Today I went thrift store shopping with my friend James. We hit the three large thrift stores in Virginia Beach, Goodwill, Salvation Army, and the DAV thrift. My big goal for today was to find more sweaters to frog, but none of the stores had any winter wear out yet. I guess this makes sense since it is summer and no one is buying sweaters, but I am used to Kentucky where the thrift stores carry sweaters year round. I decided instead to focus on the vintage cookbooks (only 1950-1959) and vintage craft books (1960-1973).
In the first store I found Patternless Fashion Design (1968) which is a sewing book focused on designing clothes based on measurements.Since I can't stand patterns I already do this, but I am not very good at sleeves and inseams; I am hoping this book will help me work through that. Another great find was the Better Homes & Gardens Holiday Cook Book (1959). The highlight of this book is the section on throwing a luau Trader Vic style and the "tempting buffets from India and Mexico." I am not sure what India and Mexico have in common, but it made for a fun couple of pages. The last book I bought was The Complete Book of Knitting. It doesn't look like anything special from the outside, but is is surprisingly full of information. In addition to the typical how to knit and basic techniques, it also contains 200 stitch patterns and a section on reading patterns in several other languages.
The next two thrift stores were short on craft books, but contained lots of craft supplies. The Goodwill had tons of knit kits, but they were pretty basic so I left them for someone else to discover. Instead I bought a Oscar the Grouch needle point kit from 1972. I don't actually do needle point, but the kit was a dollar and James convinced me that it would be easy. Then we moved on to the DAV thrift where the craft section was overflowing with yarn, notions, sewing patterns, and needlepoint books. Everything was bagged so if you wanted one ball of yarn you had to buy the bag it was in containing several other balls that you might not need. This is an annoying thrift store practice and I wish it would stop. Anyway I ended up buying a bag of yarn (it's used so it doesn't go against my yarn fast, at least that's what I'm telling myself). I need to measure and wash the skeins, but I think I am going to dye the white and then make a big bag with these. I'll keep you posted.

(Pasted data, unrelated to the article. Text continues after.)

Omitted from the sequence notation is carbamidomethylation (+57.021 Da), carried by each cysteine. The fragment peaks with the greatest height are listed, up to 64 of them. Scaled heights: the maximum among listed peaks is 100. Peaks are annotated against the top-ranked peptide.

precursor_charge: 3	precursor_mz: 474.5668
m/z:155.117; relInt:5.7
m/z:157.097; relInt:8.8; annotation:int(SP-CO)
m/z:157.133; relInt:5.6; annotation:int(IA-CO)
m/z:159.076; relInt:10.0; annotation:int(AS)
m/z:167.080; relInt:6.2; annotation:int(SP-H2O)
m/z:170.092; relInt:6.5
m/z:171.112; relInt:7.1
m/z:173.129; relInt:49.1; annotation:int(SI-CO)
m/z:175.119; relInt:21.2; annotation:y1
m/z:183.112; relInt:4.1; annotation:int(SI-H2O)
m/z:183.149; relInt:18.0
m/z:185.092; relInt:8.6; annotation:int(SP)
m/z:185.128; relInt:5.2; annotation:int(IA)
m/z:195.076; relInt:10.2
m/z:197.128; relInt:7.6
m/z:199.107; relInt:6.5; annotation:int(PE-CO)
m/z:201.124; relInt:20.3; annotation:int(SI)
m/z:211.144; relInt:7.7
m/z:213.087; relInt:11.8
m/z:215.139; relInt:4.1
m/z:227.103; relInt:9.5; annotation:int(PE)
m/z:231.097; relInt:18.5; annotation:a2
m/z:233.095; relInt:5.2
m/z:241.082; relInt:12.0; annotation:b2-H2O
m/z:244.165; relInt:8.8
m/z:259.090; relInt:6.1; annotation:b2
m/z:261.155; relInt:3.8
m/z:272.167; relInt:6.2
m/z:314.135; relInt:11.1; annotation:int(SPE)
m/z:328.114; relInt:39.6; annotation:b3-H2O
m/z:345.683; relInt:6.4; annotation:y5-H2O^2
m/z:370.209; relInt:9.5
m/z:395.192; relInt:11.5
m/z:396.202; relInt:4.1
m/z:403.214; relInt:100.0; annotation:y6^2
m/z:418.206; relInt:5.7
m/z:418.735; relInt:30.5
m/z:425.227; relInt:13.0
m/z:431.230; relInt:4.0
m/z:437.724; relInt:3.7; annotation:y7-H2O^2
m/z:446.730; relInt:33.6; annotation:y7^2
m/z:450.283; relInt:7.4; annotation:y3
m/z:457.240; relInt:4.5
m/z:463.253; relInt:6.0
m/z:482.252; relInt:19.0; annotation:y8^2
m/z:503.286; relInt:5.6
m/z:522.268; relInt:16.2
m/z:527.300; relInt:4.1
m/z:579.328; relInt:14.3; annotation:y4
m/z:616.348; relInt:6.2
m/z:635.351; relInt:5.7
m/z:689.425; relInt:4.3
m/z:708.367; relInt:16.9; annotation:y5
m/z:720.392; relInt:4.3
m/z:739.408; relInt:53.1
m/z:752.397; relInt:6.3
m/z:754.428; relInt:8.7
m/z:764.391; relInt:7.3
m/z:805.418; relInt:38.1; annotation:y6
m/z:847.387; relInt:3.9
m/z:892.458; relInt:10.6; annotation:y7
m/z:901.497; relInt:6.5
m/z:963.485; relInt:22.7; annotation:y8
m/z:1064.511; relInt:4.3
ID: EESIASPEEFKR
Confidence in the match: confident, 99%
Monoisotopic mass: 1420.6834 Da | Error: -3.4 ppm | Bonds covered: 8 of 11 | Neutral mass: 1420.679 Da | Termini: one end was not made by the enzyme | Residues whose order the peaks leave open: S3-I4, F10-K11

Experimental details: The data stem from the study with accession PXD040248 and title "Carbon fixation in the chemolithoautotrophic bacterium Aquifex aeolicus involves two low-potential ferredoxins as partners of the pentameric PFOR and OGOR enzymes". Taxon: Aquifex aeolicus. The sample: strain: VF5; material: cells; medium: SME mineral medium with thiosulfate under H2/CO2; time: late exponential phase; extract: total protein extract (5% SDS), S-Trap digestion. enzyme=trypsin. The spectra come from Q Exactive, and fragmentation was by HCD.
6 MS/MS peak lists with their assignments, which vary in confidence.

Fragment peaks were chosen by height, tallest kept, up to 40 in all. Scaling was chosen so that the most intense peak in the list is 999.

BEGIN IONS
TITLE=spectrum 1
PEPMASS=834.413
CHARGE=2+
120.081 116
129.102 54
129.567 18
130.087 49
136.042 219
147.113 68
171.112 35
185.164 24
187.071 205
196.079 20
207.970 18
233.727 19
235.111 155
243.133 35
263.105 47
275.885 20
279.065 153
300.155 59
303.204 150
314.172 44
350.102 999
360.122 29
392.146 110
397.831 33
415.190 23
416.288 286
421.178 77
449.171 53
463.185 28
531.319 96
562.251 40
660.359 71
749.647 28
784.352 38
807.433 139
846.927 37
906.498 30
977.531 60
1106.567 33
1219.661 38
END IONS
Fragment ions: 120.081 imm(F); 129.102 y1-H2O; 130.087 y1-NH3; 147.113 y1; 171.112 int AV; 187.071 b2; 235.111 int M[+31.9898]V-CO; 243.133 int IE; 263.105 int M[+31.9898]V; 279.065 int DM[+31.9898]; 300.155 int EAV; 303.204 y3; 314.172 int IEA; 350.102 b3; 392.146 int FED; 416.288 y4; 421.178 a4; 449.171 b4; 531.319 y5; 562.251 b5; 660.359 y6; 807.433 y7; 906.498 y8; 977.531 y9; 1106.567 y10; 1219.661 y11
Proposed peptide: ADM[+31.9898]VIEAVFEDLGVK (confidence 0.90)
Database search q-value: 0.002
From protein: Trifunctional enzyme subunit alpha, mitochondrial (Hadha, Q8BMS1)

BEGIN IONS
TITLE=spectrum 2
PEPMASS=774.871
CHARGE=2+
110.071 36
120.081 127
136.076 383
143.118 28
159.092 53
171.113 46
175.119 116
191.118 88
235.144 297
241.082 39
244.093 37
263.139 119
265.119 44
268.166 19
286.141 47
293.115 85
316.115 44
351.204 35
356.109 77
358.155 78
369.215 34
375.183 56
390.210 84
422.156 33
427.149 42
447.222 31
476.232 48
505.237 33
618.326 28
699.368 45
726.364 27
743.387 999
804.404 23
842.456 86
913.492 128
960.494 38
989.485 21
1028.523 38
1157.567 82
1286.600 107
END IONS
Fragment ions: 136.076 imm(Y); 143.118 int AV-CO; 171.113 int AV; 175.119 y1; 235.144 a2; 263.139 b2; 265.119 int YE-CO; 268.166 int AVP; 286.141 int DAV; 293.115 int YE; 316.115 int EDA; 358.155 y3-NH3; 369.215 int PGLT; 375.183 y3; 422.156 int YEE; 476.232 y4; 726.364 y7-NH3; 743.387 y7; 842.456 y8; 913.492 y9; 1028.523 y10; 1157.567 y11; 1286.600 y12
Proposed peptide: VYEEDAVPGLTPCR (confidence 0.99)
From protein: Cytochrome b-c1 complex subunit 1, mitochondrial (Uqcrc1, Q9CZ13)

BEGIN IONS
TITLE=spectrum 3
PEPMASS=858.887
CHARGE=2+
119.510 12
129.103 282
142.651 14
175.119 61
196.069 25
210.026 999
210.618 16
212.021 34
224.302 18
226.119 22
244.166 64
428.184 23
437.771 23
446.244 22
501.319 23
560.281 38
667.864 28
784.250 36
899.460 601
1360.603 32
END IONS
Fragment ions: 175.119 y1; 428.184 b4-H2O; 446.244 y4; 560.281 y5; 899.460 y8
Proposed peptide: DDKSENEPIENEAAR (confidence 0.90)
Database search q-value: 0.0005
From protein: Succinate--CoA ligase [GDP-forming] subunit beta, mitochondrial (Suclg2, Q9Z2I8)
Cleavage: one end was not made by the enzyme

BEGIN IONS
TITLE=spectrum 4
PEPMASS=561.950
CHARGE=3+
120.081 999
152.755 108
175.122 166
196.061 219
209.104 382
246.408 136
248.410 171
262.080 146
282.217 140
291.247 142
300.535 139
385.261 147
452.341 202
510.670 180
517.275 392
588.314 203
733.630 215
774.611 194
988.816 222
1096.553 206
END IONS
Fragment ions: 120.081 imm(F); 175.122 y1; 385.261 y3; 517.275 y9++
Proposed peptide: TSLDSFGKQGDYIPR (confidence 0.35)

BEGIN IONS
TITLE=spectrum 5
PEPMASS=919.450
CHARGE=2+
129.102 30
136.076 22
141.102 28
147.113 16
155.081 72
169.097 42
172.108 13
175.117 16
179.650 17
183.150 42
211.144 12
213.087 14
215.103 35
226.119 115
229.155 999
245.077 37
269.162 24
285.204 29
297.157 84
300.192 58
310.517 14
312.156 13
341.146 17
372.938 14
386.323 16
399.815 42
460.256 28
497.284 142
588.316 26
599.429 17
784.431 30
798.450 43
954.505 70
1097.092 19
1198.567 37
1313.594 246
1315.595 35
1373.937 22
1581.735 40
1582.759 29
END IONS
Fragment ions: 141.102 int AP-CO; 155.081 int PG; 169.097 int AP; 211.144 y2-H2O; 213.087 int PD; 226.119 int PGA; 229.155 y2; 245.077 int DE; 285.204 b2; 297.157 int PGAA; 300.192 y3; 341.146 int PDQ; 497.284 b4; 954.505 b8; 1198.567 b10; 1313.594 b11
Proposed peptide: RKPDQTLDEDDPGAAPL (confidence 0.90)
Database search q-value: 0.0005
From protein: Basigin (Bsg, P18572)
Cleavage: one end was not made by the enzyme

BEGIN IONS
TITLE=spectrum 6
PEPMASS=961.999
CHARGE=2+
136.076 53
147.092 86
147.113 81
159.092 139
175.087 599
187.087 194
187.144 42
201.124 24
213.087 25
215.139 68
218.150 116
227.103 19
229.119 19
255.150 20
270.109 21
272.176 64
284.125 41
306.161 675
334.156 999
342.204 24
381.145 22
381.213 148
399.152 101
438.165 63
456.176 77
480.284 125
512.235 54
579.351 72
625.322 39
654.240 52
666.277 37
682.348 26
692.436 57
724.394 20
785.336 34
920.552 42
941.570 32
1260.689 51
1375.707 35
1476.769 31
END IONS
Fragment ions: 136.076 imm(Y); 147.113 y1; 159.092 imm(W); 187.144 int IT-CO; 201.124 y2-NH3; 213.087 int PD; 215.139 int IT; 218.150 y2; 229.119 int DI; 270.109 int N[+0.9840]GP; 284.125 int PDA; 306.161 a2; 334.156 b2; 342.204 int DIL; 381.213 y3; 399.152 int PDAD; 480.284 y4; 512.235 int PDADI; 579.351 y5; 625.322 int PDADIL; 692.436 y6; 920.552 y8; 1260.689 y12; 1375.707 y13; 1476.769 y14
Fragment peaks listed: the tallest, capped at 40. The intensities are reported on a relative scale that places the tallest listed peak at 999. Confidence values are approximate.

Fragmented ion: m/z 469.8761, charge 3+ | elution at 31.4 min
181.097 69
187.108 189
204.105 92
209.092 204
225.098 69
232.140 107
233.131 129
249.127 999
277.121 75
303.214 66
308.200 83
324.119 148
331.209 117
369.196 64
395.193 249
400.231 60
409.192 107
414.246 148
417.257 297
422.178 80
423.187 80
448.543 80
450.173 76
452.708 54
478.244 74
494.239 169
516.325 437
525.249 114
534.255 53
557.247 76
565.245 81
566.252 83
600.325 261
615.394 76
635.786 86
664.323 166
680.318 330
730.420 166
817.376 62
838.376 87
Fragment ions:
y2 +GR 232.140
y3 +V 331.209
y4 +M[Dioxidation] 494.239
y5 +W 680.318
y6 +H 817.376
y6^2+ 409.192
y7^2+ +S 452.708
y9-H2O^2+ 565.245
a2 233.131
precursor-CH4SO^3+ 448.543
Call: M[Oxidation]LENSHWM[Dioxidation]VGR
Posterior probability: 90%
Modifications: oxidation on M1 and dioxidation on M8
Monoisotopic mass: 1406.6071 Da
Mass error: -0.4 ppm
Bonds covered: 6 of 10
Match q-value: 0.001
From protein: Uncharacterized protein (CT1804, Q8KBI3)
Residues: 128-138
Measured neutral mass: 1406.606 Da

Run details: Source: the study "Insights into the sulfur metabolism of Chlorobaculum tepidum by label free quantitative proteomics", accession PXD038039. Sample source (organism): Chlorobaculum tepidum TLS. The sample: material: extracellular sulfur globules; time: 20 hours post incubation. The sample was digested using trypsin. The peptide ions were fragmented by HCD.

Now, on to my favorite part of the entry, the score of the day. It was a tough call, but when I got home and sorted everything out it was clear that the score of the day was...
After thrift store shopping we stopped by PF Chang's for lunch and then went to the Asian grocery where I bought lots of fresh tofu, some basil and Mah Jongg. Now I'm off to Jackie's for a girls night staring Madonna.
Great score! I am rarely so lucky these days, and I miss those times where I could walk away with a great score for not so much money. NYC is not such a good place for thrift, I think. But I still love going to the grocery -- two days ago I visited the Bangkok grocery and picked up such great things: fresh thai produce such as kaffir lime leaf, lemongrass, galangal, thai basil and things like mock duck in a can (i'm definitely intrigued), chili powder, roasted rice powder, and fat rice noodles!
Yeah, I gave up on the idea of thrifting in NYC a few years ago after an entire day with no scores. The best thrift stores seem to be in big towns and small cities so that is where I focus my energy. Have you checked out some of the Saturday fleas? I did find lots of great stuff at the 26th Street flea once.
Not in a while (the Saturday fleas), though some times they are pretty good. My best and most recent finds (mostly for clothes) have been in Kalamazoo, MI (where my sister lives).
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